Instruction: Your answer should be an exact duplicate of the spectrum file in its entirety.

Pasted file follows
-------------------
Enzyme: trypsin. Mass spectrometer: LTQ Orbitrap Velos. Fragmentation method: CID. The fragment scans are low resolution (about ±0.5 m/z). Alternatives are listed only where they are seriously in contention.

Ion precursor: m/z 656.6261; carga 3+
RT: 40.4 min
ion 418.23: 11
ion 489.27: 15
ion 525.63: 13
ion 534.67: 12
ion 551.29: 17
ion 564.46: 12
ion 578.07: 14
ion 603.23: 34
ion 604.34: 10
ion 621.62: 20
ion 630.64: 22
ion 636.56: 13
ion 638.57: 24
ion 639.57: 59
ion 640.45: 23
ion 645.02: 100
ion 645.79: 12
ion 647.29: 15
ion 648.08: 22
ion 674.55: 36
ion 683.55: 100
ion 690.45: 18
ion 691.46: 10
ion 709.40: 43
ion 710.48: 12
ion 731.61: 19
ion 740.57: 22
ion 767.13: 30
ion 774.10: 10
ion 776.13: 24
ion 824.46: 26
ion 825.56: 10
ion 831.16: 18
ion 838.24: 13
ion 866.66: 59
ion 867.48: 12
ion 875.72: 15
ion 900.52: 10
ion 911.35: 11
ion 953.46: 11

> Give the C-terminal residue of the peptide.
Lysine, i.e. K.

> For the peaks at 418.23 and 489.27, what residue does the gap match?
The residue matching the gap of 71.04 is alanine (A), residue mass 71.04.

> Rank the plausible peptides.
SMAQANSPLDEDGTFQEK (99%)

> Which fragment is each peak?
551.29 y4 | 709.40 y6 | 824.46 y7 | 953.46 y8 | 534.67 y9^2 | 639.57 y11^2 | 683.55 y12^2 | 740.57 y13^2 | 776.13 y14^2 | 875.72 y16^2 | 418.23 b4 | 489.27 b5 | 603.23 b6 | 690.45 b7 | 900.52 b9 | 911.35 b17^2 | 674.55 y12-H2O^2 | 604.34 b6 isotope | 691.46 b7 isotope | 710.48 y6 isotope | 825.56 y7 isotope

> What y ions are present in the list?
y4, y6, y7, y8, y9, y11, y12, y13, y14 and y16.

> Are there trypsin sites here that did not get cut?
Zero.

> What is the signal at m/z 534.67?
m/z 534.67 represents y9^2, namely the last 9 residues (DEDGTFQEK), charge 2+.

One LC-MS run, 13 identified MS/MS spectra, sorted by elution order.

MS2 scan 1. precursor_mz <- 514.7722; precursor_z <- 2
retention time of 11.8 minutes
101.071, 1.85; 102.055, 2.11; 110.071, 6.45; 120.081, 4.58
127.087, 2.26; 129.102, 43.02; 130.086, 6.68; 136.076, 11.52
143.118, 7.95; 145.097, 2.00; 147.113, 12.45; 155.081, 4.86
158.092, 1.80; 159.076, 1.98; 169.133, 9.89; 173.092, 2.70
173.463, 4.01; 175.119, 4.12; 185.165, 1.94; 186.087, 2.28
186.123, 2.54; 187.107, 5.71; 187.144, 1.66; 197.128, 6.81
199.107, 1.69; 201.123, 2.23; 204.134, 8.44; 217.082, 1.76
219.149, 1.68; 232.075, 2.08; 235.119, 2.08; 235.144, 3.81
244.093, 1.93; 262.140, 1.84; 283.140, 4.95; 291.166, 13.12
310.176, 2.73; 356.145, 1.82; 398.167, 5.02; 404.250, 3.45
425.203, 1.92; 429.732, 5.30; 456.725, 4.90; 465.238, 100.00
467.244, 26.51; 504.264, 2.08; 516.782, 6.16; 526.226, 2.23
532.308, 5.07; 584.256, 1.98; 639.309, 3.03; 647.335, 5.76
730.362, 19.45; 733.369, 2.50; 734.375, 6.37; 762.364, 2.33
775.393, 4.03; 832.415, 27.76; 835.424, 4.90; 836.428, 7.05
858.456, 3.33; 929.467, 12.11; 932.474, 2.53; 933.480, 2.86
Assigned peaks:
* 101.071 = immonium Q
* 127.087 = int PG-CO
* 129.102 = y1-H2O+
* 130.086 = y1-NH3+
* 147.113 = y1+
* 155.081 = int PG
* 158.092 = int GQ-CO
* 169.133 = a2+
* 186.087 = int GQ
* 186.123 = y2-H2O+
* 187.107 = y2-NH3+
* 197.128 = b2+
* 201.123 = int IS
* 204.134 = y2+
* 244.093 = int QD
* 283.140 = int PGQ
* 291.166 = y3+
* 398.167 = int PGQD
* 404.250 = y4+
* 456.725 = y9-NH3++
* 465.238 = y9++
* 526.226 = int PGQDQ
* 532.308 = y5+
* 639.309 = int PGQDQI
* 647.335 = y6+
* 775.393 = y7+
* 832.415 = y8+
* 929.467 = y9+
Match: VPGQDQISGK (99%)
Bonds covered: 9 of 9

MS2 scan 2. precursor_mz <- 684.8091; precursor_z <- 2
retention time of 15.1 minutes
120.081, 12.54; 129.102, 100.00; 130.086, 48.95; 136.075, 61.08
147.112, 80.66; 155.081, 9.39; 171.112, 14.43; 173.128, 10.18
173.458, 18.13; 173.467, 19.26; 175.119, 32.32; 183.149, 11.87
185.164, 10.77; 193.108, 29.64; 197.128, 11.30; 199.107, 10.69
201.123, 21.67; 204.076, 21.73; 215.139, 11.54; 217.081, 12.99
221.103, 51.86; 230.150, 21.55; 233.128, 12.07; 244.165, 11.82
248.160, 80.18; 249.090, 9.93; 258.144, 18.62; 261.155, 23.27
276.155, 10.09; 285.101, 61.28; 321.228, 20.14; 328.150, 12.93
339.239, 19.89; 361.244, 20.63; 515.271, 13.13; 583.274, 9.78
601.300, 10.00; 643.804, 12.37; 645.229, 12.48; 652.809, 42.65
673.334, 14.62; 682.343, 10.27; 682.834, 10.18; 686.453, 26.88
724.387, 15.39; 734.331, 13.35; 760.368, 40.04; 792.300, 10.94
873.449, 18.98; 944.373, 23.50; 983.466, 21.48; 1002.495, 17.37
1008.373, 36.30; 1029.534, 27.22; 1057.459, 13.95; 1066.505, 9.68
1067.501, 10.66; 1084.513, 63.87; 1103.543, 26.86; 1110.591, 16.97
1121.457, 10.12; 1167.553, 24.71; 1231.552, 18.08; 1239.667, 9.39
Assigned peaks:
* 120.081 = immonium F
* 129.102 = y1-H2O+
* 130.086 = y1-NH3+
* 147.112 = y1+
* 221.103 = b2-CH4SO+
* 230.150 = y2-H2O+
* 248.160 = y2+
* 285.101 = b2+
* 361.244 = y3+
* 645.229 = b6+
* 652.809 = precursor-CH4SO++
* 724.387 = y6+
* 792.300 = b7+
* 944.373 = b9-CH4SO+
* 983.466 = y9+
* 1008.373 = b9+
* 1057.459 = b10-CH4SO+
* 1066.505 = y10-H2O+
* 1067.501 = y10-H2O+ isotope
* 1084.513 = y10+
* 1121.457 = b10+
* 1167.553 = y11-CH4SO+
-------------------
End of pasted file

Enzyme: trypsin. Mass spectrometer: LTQ Orbitrap Velos. Fragmentation method: CID. The fragment scans are low resolution (about ±0.5 m/z). Alternatives are listed only where they are seriously in contention.

Ion precursor: m/z 656.6261; carga 3+
RT: 40.4 min
ion 418.23: 11
ion 489.27: 15
ion 525.63: 13
ion 534.67: 12
ion 551.29: 17
ion 564.46: 12
ion 578.07: 14
ion 603.23: 34
ion 604.34: 10
ion 621.62: 20
ion 630.64: 22
ion 636.56: 13
ion 638.57: 24
ion 639.57: 59
ion 640.45: 23
ion 645.02: 100
ion 645.79: 12
ion 647.29: 15
ion 648.08: 22
ion 674.55: 36
ion 683.55: 100
ion 690.45: 18
ion 691.46: 10
ion 709.40: 43
ion 710.48: 12
ion 731.61: 19
ion 740.57: 22
ion 767.13: 30
ion 774.10: 10
ion 776.13: 24
ion 824.46: 26
ion 825.56: 10
ion 831.16: 18
ion 838.24: 13
ion 866.66: 59
ion 867.48: 12
ion 875.72: 15
ion 900.52: 10
ion 911.35: 11
ion 953.46: 11

> Give the C-terminal residue of the peptide.
Lysine, i.e. K.

> For the peaks at 418.23 and 489.27, what residue does the gap match?
The residue matching the gap of 71.04 is alanine (A), residue mass 71.04.

> Rank the plausible peptides.
SMAQANSPLDEDGTFQEK (99%)

> Which fragment is each peak?
551.29 y4 | 709.40 y6 | 824.46 y7 | 953.46 y8 | 534.67 y9^2 | 639.57 y11^2 | 683.55 y12^2 | 740.57 y13^2 | 776.13 y14^2 | 875.72 y16^2 | 418.23 b4 | 489.27 b5 | 603.23 b6 | 690.45 b7 | 900.52 b9 | 911.35 b17^2 | 674.55 y12-H2O^2 | 604.34 b6 isotope | 691.46 b7 isotope | 710.48 y6 isotope | 825.56 y7 isotope

> What y ions are present in the list?
y4, y6, y7, y8, y9, y11, y12, y13, y14 and y16.

> Are there trypsin sites here that did not get cut?
Zero.

> What is the signal at m/z 534.67?
m/z 534.67 represents y9^2, namely the last 9 residues (DEDGTFQEK), charge 2+.

One LC-MS run, 13 identified MS/MS spectra, sorted by elution order.

MS2 scan 1. precursor_mz <- 514.7722; precursor_z <- 2
retention time of 11.8 minutes
101.071, 1.85; 102.055, 2.11; 110.071, 6.45; 120.081, 4.58
127.087, 2.26; 129.102, 43.02; 130.086, 6.68; 136.076, 11.52
143.118, 7.95; 145.097, 2.00; 147.113, 12.45; 155.081, 4.86
158.092, 1.80; 159.076, 1.98; 169.133, 9.89; 173.092, 2.70
173.463, 4.01; 175.119, 4.12; 185.165, 1.94; 186.087, 2.28
186.123, 2.54; 187.107, 5.71; 187.144, 1.66; 197.128, 6.81
199.107, 1.69; 201.123, 2.23; 204.134, 8.44; 217.082, 1.76
219.149, 1.68; 232.075, 2.08; 235.119, 2.08; 235.144, 3.81
244.093, 1.93; 262.140, 1.84; 283.140, 4.95; 291.166, 13.12
310.176, 2.73; 356.145, 1.82; 398.167, 5.02; 404.250, 3.45
425.203, 1.92; 429.732, 5.30; 456.725, 4.90; 465.238, 100.00
467.244, 26.51; 504.264, 2.08; 516.782, 6.16; 526.226, 2.23
532.308, 5.07; 584.256, 1.98; 639.309, 3.03; 647.335, 5.76
730.362, 19.45; 733.369, 2.50; 734.375, 6.37; 762.364, 2.33
775.393, 4.03; 832.415, 27.76; 835.424, 4.90; 836.428, 7.05
858.456, 3.33; 929.467, 12.11; 932.474, 2.53; 933.480, 2.86
Assigned peaks:
* 101.071 = immonium Q
* 127.087 = int PG-CO
* 129.102 = y1-H2O+
* 130.086 = y1-NH3+
* 147.113 = y1+
* 155.081 = int PG
* 158.092 = int GQ-CO
* 169.133 = a2+
* 186.087 = int GQ
* 186.123 = y2-H2O+
* 187.107 = y2-NH3+
* 197.128 = b2+
* 201.123 = int IS
* 204.134 = y2+
* 244.093 = int QD
* 283.140 = int PGQ
* 291.166 = y3+
* 398.167 = int PGQD
* 404.250 = y4+
* 456.725 = y9-NH3++
* 465.238 = y9++
* 526.226 = int PGQDQ
* 532.308 = y5+
* 639.309 = int PGQDQI
* 647.335 = y6+
* 775.393 = y7+
* 832.415 = y8+
* 929.467 = y9+
Match: VPGQDQISGK (99%)
Bonds covered: 9 of 9

MS2 scan 2. precursor_mz <- 684.8091; precursor_z <- 2
retention time of 15.1 minutes
120.081, 12.54; 129.102, 100.00; 130.086, 48.95; 136.075, 61.08
147.112, 80.66; 155.081, 9.39; 171.112, 14.43; 173.128, 10.18
173.458, 18.13; 173.467, 19.26; 175.119, 32.32; 183.149, 11.87
185.164, 10.77; 193.108, 29.64; 197.128, 11.30; 199.107, 10.69
201.123, 21.67; 204.076, 21.73; 215.139, 11.54; 217.081, 12.99
221.103, 51.86; 230.150, 21.55; 233.128, 12.07; 244.165, 11.82
248.160, 80.18; 249.090, 9.93; 258.144, 18.62; 261.155, 23.27
276.155, 10.09; 285.101, 61.28; 321.228, 20.14; 328.150, 12.93
339.239, 19.89; 361.244, 20.63; 515.271, 13.13; 583.274, 9.78
601.300, 10.00; 643.804, 12.37; 645.229, 12.48; 652.809, 42.65
673.334, 14.62; 682.343, 10.27; 682.834, 10.18; 686.453, 26.88
724.387, 15.39; 734.331, 13.35; 760.368, 40.04; 792.300, 10.94
873.449, 18.98; 944.373, 23.50; 983.466, 21.48; 1002.495, 17.37
1008.373, 36.30; 1029.534, 27.22; 1057.459, 13.95; 1066.505, 9.68
1067.501, 10.66; 1084.513, 63.87; 1103.543, 26.86; 1110.591, 16.97
1121.457, 10.12; 1167.553, 24.71; 1231.552, 18.08; 1239.667, 9.39
Assigned peaks:
* 120.081 = immonium F
* 129.102 = y1-H2O+
* 130.086 = y1-NH3+
* 147.112 = y1+
* 221.103 = b2-CH4SO+
* 230.150 = y2-H2O+
* 248.160 = y2+
* 285.101 = b2+
* 361.244 = y3+
* 645.229 = b6+
* 652.809 = precursor-CH4SO++
* 724.387 = y6+
* 792.300 = b7+
* 944.373 = b9-CH4SO+
* 983.466 = y9+
* 1008.373 = b9+
* 1057.459 = b10-CH4SO+
* 1066.505 = y10-H2O+
* 1067.501 = y10-H2O+ isotope
* 1084.513 = y10+
* 1121.457 = b10+
* 1167.553 = y11-CH4SO+